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Everyone knows about DNA. It is the essence of our being, determining who we are and what we pass on to our children. The ribosome, on the other hand, doesn't enjoy such wide understanding. Yet without it nothing lives. It is the mother of all molecules. For if DNA is data then it can't go anywhere, or do anything, without a machine to process it. The ribosome is that machine.
Nobel Prize winner Venki Ramakrishnan tells the story of the race to uncover the structure of the ribosome, a fundamental discovery that resolves an ancient mystery of life itself and could lead to the development of better antibiotics to fight the most deadly diseases. A fascinating insider account, Gene Machine charts Ramakrishnan's unlikely journey from his first fumbling experiments in a biology lab to being at the centre of a fierce competition at the cutting edge of modern science.
Venki Ramakrishnan is an Indian-born American and British structural biologist. He shared the 2009 Nobel Prize in Chemistry for his work on the structure and function of the ribosome, and was knighted in 2012. In 2015, he was elected as President of the Royal Society. He works at the MRC Laboratory of Molecular Biology in Cambridge, England.
"If someone had told me that one of the most witty and enthralling books I'd read this year would be on the quest to understand ribosomes, I believe I would have laughed in his face, but I would have been quite wrong. Gene Machine is beyond superb."
– Bill Bryson, author of A Short History of Nearly Everything
"Discovering the structure of the ribosome was a truly incredible moment in the history of humankind [...] For students of how science actually happens, this is a book to be treasured and pored over."
– Matt Ridley, author of Genome
"The ribosome, a structure of astonishing complexity, "lies at the crossroads of life" and Venki Ramakrishnan played a key role in revealing its biological mysteries. His superb account lays out the science with great lucidity, but he also grants us the human face of science – the hard work and brilliant insights, of course, but also the role of luck, of personalities, jealousy, money, the roulette of major awards, and the further rewards heaped upon the fortunate. Science, in his glorious telling, becomes "a play, with good and bad characters". Competition and collaboration can appear inseparable, crucial figures get overlooked. It's a wonderful book and a great corrective to the notion of science as dispassionate, untainted objectivity."
– Ian McEwan
"[Ramakrishnan's] meticulously detailed and generous memoir has the same disarming frankness as The Double Helix. His personal honesty about the competitive ambition that drove him is tempered by his deeply thoughtful reflections on the potentially corrupting effect of big prizes. Gene Machine will be read and re-read as an important document in the history of science."
– Richard Dawkins
"An enchanting and invigorating work, Gene Machine casts a many-angled light on the world of science, the nature of discovery, and on one of the deepest mysteries of twentieth-century biology. Ramakrishnan, one of the key players in deciphering the molecular basis of protein translation, gives us both a rollicking scientific story and a profoundly human tale. In the tradition of The Double Helix, Gene Machine does not hesitate to highlight the process by which science advances: moving through fits and starts, often underscored by deep rivalries and contests, occasionally pitching towards error and misconception, but ultimately advancing towards profound and powerful truths. An outsider to the world of ribosome biology – an Indian immigrant, a physicist by training – Ramakrishnan retains his "outsider's" vision throughout the text, reminding us about the corrosive nature of scientific prizes, and the intensity of competition that drives researchers (both ideas, I suspect, will have a munificent effect on our current scientific culture). Ramakrishnan's writing is so honest, lucid and engaging that I could not put this book down until I had read to the very end."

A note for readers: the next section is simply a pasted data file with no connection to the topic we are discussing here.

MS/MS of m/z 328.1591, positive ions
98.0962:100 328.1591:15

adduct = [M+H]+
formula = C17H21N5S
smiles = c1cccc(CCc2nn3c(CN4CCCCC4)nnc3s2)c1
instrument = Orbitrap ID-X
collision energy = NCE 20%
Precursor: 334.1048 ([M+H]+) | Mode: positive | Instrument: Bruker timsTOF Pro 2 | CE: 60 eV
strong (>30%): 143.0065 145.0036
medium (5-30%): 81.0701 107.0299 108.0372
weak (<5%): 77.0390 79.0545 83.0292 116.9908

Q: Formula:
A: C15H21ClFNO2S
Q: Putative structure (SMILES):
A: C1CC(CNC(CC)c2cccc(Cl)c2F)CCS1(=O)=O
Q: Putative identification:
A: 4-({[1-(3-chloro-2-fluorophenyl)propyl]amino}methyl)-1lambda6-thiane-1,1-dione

– Siddhartha Mukherjee, author of The Emperor of All Maladies and The Gene
"Quite a ride. This is a riveting personal account of the race to decipher the structure of the ribosome, one of the most complex and fundamental machines in the cell [...] Ramakrishnan's telling is laced with wisdom spun from a remarkable life story and the sharp lab anecdotes that are the lifeblood of everyday science."
– Nick Lane, author of The Vital Question
"This exhilarating account of the race to understand the molecular machine that turns genes into flesh and blood is remarkable for its candid insights into the way science is really done, by human beings with all their talents and foibles. Venki Ramakrishnan, an outsider in the race, gives an insider's view of the decades-long quest to map the million atoms in the machine to fathom the fundamentals of life, pave the way for new antibiotics, and share the glory of the Nobel Prize."
– Roger Highfield, Director of External Affairs, Science Museum Group
"In Gene Machine one of the world's leading scientists reveals the reality of scientific discovery and the rivalry, collaboration and thrills that are involved. The result is a brilliant under-the-hood account of what it takes to win the Nobel Prize. Exciting and brutally honest, Venki's book explains the dramatic turns in the race to describe the structure of the ribosome – an essential component of every cell that has ever lived. I laughed out loud, I shouted in disbelief, and I learned so much from reading this book."
– Matthew Cobb, author of Life's Greatest Secret